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Does unified allergic airway disease impact on lung function and type 2 biomarkers?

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Abstract

The concept of the unified allergic airway disease (UAD) recognises the association between allergic inflammation in the upper and lower airways. Patients with asthma and concomitant allergic rhinitis experience more asthma-related primary and secondary care visits. We therefore aimed to determine differences in asthma control (asthma control questionnaire ACQ-6), lung function (spirometry) and T2 biomarkers (FeNO and Eos) in relation to the presence of allergic rhinitis in patients with allergic asthma. Retrospectively, we evaluated a cohort of 60 consecutive patients with persistent asthma attending our research unit for screening into clinical trials. All included subjects were receiving inhaled corticosteroids (ICS) and had a positive skin prick test (SPT) to at least one common aeroallergen to fulfil the criterion of allergic asthma. Patients with UAD had a diagnosis of allergic asthma in addition to established concomitant allergic rhinitis. T2 biomarkers were significantly higher in patients with allergic rhinitis in contrast to those without. FEV1 % predicted and FEF25-75 % predicted were also significantly lower in patients with concomitant allergic rhinitis. However, there was no difference in ACQ-6 observed between groups. In summary, patients with allergic asthma, the presence of concomitant allergic rhinitis is associated with worse lung function and higher type 2 biomarkers.

To the Editor

The concept of the unified allergic airway disease (UAD) recognises association between allergic inflammation in the upper and lower airway. This in turn led to development of guidelines looking at allergic rhinitis and its impact on asthma [1]. Patients with asthma and concomitant allergic rhinitis experience more asthma-related primary and secondary care visits [2]. Clinical trials of intranasal steroids (INS) in patients with allergic rhinitis and asthma have demonstrated improvements in bronchial hyper-responsiveness to methacholine [3] suggesting that the upper airway may contribute downstream to asthma control. Indeed treatment with INS can reduce emergency room visits and hospitalisation for asthma [4].

To our knowledge, presently there are no studies looking at asthma control, lung function and type 2 (T2) biomarkers such as fractional exhaled nitric oxide (FeNO) and blood eosinophils (Eos), which have compared allergic asthma patients with and without allergic rhinitis.

We therefore wished to see if there were differences in asthma control (as asthma control questionnaire ACQ-6), lung function (as spirometry) and T2 biomarkers (as FeNO and Eos) in relation to the presence of allergic rhinitis in patients with allergic asthma.

Retrospectively, we evaluated a cohort of 60 consecutive patients with persistent asthma meeting the criteria, who attended our research unit for screening into clinical trials. All asthmatic subjects included were receiving inhaled corticosteroids (ICS) and had a positive skin prick test (SPT) to at least one common aeroallergen in order to fulfil the criterion of allergic asthma. Patients with UAD had a diagnosis of allergic asthma in addition to an established diagnosis of concomitant allergic rhinitis and were receiving therapy with INS with or without concurrent use of oral or intranasal antihistamine. Patients without allergic rhinitis were required to have no attributable perennial or seasonal nasal symptoms. Spirometry (Micromedical, Chatham, United Kingdom) was performed in triplicate. Caldicott guardian approval was obtained to allow access to the patient identifiable National Health Service data on blood Eos, and all patients consented for their screening data to be accessed. Comparisons for each outcome between groups were made by unpaired Student’s t test with alpha error set at 0.05 (2-tailed). Chi square test was conducted to assess differences within each aeroallergen of SPT in between groups. The mean difference and 95% confidence intervals (CIs) for differences are given for significant comparisons.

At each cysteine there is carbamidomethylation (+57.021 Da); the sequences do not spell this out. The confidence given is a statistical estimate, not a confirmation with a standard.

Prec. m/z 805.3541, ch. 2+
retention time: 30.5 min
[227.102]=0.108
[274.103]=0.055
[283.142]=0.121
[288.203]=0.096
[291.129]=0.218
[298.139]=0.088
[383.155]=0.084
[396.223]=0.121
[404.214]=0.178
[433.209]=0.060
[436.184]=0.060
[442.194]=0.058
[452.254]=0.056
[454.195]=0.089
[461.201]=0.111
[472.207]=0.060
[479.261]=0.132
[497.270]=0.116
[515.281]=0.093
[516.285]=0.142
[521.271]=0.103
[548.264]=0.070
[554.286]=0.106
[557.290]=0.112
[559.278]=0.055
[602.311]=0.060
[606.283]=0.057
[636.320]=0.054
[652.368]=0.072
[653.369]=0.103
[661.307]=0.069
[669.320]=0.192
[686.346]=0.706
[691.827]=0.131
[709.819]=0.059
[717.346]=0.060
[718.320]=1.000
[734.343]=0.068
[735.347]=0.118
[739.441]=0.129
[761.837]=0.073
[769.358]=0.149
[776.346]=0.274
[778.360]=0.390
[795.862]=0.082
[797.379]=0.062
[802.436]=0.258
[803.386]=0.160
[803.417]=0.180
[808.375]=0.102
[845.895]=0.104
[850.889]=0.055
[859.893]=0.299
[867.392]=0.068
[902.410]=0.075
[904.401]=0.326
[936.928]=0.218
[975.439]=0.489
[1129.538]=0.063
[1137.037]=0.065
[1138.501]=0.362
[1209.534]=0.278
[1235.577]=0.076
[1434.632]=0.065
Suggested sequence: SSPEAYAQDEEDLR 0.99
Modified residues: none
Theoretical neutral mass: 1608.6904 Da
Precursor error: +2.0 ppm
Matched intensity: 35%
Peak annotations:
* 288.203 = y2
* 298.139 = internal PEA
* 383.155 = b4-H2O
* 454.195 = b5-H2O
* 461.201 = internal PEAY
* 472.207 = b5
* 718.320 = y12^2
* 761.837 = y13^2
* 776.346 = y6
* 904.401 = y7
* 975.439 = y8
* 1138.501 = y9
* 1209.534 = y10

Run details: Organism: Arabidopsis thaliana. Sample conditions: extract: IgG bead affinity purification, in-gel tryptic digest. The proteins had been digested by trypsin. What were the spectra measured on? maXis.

The overall mean age was 52 years, mean forced expiratory volume in 1 s (FEV1) 88% predicted, mean ACQ-6 score of 1.0, and mean ICS dose (beclomethasone equivalent) of 660 µg. 30 subjects in each group were identified with a diagnosis of allergic asthma with and without allergic rhinitis. The median number of positive SPT to common aeroallergens was 2 in both groups. The percentage sensitisation to each aeroallergen comparing allergic asthma with and without allergic rhinitis respectively were as follows: grass mix 50% vs 47%, trees 13% vs 13%, weeds 10% vs 3%, house dust mite 47% vs 70%, Aspergillus fumigatus 10% vs 7%, feathers 0% vs 3%, dog 33% vs 30% and cat 40% vs 57%. There were no significant differences within each aeroallergen between groups.

The characteristics of the study subjects and significant comparisons are summarised in Table 1. In the group with allergic rhinitis, Eos mean difference 148 (CI 48–247; p = 0.005) cells/µL and FeNO 21 (CI 7–35; p = 0.004) ppb were significantly higher than the group without allergic rhinitis (Fig. 1). The spirometry measurements were also significantly lower in patients with concomitant allergic rhinitis compared to those without, with FEV1% predicted: − 8% (CI − 16% to − 0.17%; p = 0.045) and forced expiratory flow at 25% to 75% of forced vital capacity (FEF25–75% predicted): − 16% (CI − 28% to − 4%; p = 0.008) (Fig. 1). FEV1 in litres was also significantly lower in allergic rhinitis: − 0.44L (CI − 0.79L to − 0.09L); p = 0.016). However, there was no difference observed in ACQ-6 (p = 0.966) when comparing groups. There were no significant correlation between FEV1 and FEF25–75 vs FeNO in either group.